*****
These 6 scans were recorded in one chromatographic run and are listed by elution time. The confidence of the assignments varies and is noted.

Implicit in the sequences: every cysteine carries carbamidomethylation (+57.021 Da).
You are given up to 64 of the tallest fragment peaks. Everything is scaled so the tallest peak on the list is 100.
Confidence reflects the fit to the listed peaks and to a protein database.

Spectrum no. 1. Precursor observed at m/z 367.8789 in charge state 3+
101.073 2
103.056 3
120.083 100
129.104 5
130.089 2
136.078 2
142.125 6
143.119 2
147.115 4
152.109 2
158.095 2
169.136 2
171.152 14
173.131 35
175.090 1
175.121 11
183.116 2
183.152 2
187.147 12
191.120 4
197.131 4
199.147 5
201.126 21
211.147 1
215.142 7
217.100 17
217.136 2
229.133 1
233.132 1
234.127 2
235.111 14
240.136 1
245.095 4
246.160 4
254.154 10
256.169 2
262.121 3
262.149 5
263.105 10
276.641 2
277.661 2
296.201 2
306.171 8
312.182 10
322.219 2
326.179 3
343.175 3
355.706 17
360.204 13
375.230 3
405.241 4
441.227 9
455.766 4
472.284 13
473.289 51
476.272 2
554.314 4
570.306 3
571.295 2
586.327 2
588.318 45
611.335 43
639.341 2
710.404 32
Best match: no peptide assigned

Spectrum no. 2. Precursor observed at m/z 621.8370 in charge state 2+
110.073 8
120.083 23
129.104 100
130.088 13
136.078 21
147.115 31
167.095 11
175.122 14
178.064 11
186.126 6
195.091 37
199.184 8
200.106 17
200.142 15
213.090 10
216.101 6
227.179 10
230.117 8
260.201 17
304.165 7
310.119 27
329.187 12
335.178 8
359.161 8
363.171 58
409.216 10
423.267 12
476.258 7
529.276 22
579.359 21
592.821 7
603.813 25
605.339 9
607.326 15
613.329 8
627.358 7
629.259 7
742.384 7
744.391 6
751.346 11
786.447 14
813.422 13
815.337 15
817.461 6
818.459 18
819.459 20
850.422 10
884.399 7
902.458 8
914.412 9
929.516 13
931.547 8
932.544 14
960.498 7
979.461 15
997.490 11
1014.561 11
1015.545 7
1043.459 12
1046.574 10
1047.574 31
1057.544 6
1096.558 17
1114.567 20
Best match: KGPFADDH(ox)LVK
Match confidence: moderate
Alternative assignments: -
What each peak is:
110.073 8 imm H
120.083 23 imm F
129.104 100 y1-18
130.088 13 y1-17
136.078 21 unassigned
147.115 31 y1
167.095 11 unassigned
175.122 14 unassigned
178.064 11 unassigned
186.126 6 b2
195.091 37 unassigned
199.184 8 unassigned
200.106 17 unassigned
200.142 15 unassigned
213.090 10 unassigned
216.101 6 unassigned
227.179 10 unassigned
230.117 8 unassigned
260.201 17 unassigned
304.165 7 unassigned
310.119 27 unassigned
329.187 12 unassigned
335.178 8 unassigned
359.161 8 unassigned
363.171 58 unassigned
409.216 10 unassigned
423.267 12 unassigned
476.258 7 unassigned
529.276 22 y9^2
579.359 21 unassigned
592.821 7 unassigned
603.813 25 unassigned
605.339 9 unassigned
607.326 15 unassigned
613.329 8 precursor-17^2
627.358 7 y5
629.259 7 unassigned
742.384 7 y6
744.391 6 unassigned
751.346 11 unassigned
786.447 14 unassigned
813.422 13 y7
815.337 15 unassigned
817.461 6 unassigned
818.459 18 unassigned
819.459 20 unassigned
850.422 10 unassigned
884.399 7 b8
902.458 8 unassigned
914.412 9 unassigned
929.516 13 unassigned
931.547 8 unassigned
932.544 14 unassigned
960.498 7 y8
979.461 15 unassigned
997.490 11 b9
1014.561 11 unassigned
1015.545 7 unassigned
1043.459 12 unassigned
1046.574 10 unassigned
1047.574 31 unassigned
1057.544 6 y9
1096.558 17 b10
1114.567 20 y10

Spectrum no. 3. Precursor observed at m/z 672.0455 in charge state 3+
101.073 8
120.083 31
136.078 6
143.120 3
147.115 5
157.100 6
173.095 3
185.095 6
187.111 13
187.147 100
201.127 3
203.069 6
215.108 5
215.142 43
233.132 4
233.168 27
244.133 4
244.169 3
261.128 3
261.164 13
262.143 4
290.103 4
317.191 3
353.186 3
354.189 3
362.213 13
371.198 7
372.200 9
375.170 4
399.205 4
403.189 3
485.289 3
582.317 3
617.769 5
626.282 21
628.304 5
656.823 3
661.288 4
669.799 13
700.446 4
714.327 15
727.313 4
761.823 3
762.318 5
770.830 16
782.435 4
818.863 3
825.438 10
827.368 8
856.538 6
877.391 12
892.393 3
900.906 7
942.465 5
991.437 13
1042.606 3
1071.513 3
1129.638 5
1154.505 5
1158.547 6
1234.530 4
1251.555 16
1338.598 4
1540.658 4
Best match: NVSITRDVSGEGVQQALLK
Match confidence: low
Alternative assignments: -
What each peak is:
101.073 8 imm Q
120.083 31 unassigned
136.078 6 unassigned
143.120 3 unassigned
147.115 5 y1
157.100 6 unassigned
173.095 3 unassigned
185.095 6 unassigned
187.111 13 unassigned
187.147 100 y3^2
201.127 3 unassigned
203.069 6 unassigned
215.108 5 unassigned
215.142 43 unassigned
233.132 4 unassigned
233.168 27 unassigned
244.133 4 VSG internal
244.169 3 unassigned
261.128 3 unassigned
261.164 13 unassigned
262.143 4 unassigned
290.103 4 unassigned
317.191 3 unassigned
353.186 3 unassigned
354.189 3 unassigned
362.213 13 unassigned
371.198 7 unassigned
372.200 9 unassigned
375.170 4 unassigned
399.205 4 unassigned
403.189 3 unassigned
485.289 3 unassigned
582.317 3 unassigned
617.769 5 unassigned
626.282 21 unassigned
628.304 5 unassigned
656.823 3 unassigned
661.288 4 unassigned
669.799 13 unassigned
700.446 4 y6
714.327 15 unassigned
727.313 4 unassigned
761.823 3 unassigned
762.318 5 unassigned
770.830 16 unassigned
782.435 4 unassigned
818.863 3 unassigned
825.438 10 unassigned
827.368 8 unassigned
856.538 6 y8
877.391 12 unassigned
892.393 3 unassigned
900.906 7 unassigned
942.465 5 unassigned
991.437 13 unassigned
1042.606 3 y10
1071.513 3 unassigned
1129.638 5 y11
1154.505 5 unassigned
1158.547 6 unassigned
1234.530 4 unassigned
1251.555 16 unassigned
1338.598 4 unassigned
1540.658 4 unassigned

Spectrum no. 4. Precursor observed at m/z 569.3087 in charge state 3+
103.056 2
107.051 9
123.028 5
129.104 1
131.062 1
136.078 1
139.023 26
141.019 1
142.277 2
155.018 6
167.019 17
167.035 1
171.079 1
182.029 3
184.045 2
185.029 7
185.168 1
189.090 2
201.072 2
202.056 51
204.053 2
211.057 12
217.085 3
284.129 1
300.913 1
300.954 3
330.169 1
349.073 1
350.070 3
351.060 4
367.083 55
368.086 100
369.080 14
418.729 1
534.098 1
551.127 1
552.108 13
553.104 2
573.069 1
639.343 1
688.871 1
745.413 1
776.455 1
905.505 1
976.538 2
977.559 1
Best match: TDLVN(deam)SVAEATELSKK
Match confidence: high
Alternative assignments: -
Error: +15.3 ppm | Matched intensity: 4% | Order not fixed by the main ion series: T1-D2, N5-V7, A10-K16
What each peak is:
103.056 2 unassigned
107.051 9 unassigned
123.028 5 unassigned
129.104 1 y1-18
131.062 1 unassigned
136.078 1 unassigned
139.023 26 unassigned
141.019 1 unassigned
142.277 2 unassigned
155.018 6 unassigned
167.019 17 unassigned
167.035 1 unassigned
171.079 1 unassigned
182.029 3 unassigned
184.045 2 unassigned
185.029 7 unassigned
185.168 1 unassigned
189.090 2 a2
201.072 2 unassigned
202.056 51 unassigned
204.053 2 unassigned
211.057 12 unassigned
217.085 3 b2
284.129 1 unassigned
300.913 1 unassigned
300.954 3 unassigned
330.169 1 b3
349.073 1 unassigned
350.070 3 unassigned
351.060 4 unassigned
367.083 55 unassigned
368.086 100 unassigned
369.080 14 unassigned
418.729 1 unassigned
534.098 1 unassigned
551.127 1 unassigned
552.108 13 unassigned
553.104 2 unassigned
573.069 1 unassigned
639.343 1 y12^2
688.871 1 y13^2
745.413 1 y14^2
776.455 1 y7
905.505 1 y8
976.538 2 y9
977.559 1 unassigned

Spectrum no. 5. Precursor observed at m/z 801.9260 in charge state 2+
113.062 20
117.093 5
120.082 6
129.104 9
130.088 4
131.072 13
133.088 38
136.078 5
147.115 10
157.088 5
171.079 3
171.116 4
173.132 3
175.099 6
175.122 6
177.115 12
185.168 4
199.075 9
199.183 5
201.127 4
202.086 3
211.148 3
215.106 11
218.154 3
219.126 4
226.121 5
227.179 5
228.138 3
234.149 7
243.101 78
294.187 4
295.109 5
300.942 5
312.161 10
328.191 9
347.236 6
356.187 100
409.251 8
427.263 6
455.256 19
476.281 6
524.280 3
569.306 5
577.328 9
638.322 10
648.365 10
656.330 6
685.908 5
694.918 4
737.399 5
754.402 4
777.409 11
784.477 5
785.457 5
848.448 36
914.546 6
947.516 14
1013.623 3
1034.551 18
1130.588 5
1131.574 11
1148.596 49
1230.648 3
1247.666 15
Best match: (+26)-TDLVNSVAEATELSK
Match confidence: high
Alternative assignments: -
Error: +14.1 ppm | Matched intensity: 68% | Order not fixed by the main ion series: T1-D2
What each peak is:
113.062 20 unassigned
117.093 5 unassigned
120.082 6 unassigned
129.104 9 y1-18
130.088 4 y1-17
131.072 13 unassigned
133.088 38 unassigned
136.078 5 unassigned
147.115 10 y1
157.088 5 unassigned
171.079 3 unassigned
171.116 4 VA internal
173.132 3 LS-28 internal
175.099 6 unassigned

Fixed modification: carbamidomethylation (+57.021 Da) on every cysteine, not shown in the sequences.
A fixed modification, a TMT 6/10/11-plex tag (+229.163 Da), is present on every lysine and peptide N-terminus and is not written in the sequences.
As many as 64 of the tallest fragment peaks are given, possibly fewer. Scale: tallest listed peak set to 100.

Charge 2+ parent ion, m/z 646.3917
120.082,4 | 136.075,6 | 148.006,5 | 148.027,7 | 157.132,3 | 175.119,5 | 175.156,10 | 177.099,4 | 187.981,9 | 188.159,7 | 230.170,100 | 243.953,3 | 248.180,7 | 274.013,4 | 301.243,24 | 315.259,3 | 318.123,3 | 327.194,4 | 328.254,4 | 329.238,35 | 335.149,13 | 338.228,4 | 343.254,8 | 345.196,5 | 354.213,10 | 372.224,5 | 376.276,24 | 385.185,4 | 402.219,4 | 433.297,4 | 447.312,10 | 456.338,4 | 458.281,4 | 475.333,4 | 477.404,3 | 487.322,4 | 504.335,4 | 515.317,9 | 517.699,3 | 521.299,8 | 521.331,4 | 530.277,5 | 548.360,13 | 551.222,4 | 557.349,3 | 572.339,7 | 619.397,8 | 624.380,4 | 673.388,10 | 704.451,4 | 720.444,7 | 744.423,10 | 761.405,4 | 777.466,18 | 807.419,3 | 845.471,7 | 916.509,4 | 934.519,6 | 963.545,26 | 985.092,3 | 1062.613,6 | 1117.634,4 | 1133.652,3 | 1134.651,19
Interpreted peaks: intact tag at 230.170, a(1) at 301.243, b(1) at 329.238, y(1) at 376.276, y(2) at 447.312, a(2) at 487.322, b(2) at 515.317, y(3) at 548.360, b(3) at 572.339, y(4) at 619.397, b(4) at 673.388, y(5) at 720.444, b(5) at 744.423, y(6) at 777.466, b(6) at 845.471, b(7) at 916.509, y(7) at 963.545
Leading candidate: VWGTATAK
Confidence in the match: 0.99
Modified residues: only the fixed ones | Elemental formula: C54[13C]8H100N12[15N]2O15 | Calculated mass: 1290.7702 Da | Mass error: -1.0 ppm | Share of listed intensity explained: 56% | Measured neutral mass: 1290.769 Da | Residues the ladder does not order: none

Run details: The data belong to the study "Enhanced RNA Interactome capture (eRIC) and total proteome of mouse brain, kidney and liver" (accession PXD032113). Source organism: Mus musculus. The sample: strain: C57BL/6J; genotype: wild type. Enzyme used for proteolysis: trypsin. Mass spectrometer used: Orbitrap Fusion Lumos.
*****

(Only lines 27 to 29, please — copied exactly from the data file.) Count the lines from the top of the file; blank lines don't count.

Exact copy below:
199.147 5
201.126 21
211.147 1